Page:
Thursday, December 15, 2011

A Lot Like Chirstmas

Impossible – the end of this year is so close I feel incredible relief. Everything I did all this year went askew. Nothing major, despite a heart scare and other physical ills, but everything had some little pesky problem.
I got to see the play “Stick Fly” – and suspect its title will be its undoing. It took a while to warm up to the play. Finally got into it in the second act, but still found many performances unconvincing and the plot contrived. I was annoyed by the sitcom attempts at humor. Love Dule Hill on Psych as much as I liked him on The West Wing – but on stage in this? His charisma was lost.
Also noted, as I had back in the days when I helped with publicity for Eubie and Sophisticated Ladies, that the audience had very few dark faces among the white bread crowd. I still see far more black and Asian peoples attending dance than theater.
Was delighted by BalletNY performance at Alvin Ailey. Very short program but each piece beautifully done. I loved the romantic little duos more than the full ensemble dances, but all 4 pieces were well worth seeing. Catch them in later performances when you can.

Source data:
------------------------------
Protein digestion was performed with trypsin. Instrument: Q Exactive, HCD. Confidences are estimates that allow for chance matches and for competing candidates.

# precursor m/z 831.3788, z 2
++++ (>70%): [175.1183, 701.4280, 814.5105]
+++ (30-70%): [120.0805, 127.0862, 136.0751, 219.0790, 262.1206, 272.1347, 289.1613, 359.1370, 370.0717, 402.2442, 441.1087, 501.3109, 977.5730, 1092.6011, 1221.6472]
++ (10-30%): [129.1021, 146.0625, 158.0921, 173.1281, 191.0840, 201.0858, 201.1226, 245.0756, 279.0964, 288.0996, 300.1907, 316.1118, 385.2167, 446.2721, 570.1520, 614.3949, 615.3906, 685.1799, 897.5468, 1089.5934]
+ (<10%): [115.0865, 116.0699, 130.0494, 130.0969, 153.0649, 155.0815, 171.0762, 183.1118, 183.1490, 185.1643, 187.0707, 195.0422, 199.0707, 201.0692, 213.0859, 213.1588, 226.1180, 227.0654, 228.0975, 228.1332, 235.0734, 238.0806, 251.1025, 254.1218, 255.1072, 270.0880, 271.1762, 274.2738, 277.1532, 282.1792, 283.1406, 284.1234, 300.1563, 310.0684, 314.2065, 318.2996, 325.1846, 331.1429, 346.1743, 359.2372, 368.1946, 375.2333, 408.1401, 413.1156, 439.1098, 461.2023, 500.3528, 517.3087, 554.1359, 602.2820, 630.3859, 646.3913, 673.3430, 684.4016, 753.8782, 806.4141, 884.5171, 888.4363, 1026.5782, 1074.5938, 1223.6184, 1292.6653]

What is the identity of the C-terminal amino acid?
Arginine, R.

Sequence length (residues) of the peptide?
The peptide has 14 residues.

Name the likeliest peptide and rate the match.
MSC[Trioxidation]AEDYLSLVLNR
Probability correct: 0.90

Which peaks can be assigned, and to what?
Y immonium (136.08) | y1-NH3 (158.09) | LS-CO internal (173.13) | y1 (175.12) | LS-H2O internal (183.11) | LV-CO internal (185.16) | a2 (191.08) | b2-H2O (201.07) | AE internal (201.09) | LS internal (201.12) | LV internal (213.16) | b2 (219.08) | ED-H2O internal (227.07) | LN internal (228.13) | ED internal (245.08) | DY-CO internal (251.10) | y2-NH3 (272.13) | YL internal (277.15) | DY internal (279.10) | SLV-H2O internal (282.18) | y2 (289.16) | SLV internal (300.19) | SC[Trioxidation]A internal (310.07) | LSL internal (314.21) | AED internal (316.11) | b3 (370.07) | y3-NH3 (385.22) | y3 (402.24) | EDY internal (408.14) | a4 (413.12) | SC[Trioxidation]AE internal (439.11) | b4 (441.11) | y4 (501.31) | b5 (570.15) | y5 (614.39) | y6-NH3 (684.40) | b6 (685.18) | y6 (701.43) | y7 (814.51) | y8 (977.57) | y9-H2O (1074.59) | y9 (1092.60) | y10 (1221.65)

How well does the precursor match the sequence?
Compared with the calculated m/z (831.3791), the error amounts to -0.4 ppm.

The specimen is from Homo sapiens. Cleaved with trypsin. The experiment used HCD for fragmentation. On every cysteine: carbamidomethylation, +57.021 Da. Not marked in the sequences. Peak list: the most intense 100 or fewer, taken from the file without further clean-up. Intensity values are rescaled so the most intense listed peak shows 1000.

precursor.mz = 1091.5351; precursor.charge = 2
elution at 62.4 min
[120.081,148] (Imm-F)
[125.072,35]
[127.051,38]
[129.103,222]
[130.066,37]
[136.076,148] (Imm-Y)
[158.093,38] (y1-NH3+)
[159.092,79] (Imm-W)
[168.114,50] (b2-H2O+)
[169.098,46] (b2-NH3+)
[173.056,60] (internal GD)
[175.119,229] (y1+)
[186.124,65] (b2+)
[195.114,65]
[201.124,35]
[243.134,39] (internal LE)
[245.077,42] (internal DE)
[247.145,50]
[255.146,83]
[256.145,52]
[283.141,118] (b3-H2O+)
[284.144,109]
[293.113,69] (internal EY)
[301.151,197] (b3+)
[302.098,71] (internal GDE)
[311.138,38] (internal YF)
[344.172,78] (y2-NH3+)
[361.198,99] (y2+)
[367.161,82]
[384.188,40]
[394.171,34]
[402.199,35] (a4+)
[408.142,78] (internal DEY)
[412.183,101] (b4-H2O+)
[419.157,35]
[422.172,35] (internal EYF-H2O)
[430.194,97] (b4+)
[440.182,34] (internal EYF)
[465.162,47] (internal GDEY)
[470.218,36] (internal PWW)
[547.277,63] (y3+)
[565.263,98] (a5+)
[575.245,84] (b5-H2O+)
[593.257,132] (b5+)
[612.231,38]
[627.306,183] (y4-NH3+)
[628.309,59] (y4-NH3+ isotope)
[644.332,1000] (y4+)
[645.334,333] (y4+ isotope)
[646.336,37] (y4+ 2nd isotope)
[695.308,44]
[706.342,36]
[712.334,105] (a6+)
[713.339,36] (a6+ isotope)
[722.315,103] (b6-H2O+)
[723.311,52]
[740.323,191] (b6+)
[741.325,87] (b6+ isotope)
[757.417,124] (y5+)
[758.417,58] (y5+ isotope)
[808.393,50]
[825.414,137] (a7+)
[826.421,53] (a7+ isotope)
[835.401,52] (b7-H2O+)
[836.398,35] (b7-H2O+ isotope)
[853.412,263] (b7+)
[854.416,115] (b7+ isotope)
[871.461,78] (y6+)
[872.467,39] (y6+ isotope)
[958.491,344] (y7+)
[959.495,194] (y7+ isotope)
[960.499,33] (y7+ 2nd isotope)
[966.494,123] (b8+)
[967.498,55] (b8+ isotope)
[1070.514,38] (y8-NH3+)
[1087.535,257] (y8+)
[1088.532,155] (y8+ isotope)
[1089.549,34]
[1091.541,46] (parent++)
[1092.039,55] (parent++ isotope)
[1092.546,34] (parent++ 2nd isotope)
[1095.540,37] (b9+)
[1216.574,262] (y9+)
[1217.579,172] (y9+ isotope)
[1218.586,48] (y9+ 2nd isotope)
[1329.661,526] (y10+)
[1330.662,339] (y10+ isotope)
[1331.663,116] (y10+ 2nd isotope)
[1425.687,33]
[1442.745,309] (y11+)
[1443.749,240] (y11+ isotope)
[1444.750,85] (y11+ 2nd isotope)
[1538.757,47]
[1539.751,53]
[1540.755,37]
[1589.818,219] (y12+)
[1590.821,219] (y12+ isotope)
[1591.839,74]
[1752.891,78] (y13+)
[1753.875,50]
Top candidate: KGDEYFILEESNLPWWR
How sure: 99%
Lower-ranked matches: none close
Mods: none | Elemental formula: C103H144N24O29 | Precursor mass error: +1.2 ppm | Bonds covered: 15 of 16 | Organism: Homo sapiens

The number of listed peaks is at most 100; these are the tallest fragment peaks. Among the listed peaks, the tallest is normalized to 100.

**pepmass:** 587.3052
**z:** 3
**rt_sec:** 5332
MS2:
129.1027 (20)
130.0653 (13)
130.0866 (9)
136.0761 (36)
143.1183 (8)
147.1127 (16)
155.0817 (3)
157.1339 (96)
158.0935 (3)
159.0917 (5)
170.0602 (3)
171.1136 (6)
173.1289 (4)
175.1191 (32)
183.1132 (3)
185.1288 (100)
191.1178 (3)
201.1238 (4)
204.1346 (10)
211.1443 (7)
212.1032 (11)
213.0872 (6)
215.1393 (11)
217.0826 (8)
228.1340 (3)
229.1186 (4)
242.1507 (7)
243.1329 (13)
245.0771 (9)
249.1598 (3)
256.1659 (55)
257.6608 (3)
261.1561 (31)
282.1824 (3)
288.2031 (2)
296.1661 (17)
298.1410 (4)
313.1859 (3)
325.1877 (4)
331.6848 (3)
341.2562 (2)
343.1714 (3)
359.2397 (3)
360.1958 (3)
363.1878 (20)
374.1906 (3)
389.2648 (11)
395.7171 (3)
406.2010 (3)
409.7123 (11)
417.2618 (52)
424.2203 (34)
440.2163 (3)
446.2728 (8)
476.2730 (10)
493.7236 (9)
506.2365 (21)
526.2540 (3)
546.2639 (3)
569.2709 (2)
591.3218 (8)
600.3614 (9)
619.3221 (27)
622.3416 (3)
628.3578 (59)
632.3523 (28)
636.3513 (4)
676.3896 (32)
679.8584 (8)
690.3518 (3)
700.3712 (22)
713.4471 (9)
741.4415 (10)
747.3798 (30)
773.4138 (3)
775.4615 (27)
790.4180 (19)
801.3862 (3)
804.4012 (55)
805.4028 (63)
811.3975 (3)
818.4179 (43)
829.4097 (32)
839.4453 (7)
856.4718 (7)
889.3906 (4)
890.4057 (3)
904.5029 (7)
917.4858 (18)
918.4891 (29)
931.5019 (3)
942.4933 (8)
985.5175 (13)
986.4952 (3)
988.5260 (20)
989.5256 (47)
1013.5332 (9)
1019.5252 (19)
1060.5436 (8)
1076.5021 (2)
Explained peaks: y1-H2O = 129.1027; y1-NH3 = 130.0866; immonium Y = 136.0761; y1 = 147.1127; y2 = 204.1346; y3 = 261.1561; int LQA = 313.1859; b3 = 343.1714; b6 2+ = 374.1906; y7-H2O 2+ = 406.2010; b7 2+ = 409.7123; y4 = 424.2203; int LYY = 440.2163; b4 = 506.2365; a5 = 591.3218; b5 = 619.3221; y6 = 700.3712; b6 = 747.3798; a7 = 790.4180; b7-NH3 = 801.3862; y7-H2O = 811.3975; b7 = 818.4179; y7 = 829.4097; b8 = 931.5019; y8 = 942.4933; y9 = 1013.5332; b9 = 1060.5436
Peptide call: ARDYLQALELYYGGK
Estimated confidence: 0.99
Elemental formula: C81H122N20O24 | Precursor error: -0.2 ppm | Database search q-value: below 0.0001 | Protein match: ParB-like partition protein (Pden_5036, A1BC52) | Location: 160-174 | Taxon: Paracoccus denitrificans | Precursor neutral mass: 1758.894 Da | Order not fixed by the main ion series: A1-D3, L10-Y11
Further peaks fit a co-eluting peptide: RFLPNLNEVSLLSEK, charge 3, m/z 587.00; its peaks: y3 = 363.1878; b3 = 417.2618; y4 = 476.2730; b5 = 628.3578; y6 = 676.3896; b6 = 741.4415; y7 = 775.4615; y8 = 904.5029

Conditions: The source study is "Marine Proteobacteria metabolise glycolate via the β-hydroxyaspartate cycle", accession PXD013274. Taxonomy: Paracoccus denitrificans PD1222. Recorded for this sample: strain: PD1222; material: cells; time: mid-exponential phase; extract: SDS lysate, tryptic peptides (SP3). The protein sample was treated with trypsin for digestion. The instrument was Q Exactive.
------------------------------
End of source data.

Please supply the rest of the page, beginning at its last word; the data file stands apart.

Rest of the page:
Disappointing was the film much touted in all publicity about a little boy whose dad dies in the towers on 9/11, Extremely Loud and Incredibly Close. While it was absorbing, far from being a 4 handkerchief film as I had heard, it never touched me at all. Thomas Horn gave a dazzling performance as the young boy, but Max von Sydow stole the film for me.
A film which absolutely captivated me from its opening to its final credits was The Artist. I knew nothing about it when I went to the screening, and was so utterly caught up in it that I felt transported. I am so pleased to see charm and peaceful pleasures restored to the entertainment world which I feel has gone too far into the gaudy, gauche and ghastly.
Was delighted to lunch with Valerie Taylor-Barnes, widow of Clive Barnes, and reminisce with her about the theater/dance critic whom I had first met in the late seventies in Massachusetts. The resulting interview will appear in Art Times Journal in the January/February issue on line and in print.
Did a reading from my book IMAGICS and other family stories at an artists exhibit which featured a literary salon a few weeks back. Very attentive and enthusiastic audience of artists and their friends. I was one of 9 readers – three of which were good, two of which were a disaster, but audience polite throughout. No books sold, far as I could see, but enjoyable experience all around.
Will be reading several stories from latest kids book, Gremlins, Genies and Trolls. Oh My! at the holiday bazaar at MCCNY in Jackson Hall 446 W 36 St, Dec. 18 every hour on the hour, if I can manage to mount the steps which will be like anyone else scaling a mountain. Joys of age and a trick knee that has gotten me down for over 60 years.